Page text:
Mosquito Lagoon Fishing Forecast: Feb 2013

James posing with his slot redfish with dad, Rob. The duo share a birthdate and the gift certificate birthday present Mom bought them. The family enjoyed a delightful fish dinner with the redfish and seatrout they caught while fishing with Captain Mark.
James posing with his slot redfish with dad, Rob. The duo share a birthdate and the gift certificate birthday present Mom bought them. The family enjoyed a delightful fish dinner with the redfish and seatrout they caught while fishing with Captain Mark.

Wow, has it been warm or what! If not for the low water levels it would be hard to tell it is winter in central Florida. January has been simply awesome weather-wise and fishing wise. I’m afraid to even guess what February will be like.

Assuming (yes, I know all about assuming) our recent weather patterns continue I’m expecting lots more good fishing. With water temperatures in the low to upper 70 degree range our local population of redfish, black drum and spotted seatrout will remain very active. They should also be susceptible to being caught in a variety of ways on almost any type of artificial lure or natural and live bait.

Since it is technically winter our waters will be teeming with shrimp. Live shrimp and artificial lures imitating them like an Exude Shrimp will continue to be an extremely effective choice for anglers of all skill levels. The savvy angler will vary his or her retrieval techniques until the fish give a positive response.

Three retrievals we often employ on my boats are the “slow steady retrieve”. The fisher simply holds the rod tip fairly high and reels at a speed allowing the lure/live shrimp to swim slightly above the grass. The “hop” is simply that, a lift and fall motion. The amount of “hop” the angler employs is a trial and error process. On cold mornings a subtle hop usually works best with a more aggressive hop as water temperatures rise. Finally, try the “drag”. As you might imagine the drag method is just that, slowly pull the bait along the bottom. This is a great method in sparse grass or bare bottom whether sand or mud. Of course, combing retrieval techniques on a single cast is often deadly. I usually start with the “slow and steady” as I retrieve over thicker grass and allow the shrimp to fall to the bottom of the sand hole I casted past. I’ll either slowly “drag” the shrimp or “hop” it through the sand and go back to steady again once the shrimp reaches the near side of the sand spot.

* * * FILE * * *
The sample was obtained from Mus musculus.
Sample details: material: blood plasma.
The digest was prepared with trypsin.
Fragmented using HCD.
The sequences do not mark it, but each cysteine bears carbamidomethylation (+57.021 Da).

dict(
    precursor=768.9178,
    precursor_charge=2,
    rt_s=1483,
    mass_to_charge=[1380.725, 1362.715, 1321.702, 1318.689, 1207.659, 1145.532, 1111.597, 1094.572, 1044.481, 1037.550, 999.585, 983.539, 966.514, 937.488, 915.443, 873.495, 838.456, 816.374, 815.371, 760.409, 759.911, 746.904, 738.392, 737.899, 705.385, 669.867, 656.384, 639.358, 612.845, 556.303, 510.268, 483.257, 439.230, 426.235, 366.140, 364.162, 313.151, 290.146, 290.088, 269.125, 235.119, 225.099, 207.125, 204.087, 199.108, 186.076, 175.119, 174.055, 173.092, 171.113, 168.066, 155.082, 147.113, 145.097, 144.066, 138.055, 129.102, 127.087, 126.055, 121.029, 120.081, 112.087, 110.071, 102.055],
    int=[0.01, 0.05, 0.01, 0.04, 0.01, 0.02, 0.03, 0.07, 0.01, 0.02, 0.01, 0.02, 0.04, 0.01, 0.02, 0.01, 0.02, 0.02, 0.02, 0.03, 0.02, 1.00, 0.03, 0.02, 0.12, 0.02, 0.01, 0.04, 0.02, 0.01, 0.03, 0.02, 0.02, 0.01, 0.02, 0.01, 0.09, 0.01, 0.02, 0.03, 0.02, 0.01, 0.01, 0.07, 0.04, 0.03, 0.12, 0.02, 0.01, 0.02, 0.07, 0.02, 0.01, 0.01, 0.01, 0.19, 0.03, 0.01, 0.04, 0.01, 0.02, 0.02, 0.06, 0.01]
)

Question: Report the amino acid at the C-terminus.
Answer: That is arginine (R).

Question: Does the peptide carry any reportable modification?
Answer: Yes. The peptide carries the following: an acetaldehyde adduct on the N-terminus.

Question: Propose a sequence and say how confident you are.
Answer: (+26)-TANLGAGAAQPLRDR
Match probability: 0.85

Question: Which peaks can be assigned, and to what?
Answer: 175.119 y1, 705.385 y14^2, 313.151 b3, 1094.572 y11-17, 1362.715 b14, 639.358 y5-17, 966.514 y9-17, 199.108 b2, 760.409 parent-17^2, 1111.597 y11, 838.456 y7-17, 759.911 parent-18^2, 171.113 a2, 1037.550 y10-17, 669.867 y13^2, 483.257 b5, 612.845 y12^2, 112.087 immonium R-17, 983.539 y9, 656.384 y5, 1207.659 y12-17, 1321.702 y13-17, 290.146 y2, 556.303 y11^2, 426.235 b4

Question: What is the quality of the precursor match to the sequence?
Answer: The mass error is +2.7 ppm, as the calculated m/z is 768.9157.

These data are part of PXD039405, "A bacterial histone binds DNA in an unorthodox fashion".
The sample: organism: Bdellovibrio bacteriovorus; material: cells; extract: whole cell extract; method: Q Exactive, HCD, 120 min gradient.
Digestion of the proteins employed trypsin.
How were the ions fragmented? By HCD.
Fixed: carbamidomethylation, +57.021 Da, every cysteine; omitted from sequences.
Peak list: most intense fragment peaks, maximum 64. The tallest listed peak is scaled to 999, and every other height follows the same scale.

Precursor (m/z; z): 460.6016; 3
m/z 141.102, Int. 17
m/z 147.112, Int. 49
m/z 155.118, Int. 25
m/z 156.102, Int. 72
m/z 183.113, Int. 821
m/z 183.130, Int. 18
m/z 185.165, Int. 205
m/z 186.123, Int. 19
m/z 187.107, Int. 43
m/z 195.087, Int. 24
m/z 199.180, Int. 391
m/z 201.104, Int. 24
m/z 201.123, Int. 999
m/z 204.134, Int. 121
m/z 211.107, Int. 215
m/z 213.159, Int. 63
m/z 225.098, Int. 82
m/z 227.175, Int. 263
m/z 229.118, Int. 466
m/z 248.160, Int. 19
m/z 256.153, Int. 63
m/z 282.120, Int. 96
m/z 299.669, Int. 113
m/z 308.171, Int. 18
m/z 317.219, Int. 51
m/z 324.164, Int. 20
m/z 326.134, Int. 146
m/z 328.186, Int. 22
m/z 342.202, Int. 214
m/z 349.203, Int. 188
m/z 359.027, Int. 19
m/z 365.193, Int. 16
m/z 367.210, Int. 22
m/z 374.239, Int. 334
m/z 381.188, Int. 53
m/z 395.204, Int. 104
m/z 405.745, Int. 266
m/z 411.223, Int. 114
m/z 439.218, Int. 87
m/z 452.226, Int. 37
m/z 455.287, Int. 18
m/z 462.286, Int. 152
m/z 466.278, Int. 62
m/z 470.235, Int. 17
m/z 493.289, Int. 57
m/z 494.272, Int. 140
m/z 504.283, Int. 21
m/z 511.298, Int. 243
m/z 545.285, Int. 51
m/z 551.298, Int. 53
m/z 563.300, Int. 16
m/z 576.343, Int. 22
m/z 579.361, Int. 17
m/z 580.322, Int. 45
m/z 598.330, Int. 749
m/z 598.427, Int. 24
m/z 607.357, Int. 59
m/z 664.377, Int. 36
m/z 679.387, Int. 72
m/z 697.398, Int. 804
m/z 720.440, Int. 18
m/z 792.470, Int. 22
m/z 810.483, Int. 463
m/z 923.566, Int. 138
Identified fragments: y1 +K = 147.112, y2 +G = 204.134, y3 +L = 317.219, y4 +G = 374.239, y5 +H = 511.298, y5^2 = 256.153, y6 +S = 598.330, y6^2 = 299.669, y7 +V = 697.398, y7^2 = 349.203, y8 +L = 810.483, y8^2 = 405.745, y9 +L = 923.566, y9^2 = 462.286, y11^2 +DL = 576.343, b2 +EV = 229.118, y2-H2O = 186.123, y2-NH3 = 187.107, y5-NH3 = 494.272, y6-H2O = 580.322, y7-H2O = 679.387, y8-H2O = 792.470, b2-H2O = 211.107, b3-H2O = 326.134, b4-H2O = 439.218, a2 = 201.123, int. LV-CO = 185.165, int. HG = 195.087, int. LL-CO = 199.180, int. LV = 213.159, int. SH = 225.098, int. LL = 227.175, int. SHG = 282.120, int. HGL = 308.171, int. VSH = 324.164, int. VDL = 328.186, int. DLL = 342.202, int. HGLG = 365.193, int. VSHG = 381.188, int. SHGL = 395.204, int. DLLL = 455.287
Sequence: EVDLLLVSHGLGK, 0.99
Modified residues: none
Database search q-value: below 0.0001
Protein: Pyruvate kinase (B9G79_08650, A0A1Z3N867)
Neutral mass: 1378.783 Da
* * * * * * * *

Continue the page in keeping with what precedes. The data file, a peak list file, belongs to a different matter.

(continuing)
Capt. Mark Wright cell: 321-302-3474 home: 321-264-3474 captmarkwright@earthlink.net www.captmarkwright.com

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